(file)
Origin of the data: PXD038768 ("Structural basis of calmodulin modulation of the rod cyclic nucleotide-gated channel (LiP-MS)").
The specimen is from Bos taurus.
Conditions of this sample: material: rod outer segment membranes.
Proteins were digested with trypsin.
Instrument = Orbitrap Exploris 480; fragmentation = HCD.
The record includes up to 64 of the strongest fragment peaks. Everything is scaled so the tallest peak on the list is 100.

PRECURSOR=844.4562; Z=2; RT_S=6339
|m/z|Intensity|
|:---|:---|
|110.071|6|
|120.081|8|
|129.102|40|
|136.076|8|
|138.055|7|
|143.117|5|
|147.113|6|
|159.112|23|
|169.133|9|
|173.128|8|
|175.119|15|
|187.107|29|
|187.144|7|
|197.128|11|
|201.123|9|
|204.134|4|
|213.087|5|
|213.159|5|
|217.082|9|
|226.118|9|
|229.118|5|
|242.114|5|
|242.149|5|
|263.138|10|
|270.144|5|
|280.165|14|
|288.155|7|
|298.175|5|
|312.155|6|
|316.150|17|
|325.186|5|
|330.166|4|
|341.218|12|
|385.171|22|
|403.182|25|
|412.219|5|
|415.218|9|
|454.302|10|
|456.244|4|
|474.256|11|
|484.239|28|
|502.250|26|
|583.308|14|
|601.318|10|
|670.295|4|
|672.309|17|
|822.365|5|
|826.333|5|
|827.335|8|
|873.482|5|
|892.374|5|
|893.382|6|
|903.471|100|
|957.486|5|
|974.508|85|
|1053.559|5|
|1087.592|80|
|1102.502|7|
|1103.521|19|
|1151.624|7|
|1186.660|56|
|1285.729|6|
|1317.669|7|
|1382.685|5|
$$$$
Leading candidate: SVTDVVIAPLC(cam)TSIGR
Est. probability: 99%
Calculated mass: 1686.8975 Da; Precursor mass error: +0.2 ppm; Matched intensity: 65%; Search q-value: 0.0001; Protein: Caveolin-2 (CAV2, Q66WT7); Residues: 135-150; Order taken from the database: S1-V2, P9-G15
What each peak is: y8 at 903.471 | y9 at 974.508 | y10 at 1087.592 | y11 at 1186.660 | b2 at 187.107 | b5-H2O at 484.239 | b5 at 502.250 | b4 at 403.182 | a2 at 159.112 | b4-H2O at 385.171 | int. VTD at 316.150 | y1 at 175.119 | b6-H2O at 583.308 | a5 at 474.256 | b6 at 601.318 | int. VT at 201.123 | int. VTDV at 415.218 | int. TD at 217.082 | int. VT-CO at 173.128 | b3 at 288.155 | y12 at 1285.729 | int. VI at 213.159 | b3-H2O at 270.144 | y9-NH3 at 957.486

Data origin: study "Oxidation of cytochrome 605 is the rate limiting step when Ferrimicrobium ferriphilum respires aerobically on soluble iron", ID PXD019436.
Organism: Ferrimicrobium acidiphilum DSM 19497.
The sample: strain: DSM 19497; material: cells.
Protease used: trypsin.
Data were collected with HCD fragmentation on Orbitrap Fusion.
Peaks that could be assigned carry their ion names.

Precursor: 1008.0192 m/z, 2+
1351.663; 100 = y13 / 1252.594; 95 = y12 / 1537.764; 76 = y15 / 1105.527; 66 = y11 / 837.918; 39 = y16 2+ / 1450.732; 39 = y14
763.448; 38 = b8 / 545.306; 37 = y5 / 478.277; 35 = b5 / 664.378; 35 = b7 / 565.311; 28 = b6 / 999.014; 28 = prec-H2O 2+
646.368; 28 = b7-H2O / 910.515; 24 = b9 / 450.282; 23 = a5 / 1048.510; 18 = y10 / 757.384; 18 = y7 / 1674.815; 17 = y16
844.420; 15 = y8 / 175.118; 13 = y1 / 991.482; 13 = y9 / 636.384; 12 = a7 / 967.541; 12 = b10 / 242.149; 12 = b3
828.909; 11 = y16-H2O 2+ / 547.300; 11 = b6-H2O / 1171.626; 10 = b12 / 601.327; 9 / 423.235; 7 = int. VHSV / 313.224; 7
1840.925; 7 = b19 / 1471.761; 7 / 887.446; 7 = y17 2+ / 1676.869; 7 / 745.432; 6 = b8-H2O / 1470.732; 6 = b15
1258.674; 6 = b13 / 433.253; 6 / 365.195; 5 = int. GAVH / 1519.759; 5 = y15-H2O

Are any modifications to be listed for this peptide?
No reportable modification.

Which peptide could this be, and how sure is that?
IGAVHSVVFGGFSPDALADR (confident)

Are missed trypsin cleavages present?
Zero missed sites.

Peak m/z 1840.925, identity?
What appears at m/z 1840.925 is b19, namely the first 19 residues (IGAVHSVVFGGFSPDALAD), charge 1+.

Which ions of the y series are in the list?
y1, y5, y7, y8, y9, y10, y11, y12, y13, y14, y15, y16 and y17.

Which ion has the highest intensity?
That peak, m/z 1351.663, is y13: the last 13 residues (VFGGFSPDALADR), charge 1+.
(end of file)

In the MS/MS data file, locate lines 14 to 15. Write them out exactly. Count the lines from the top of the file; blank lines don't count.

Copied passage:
|138.055|7|
|143.117|5|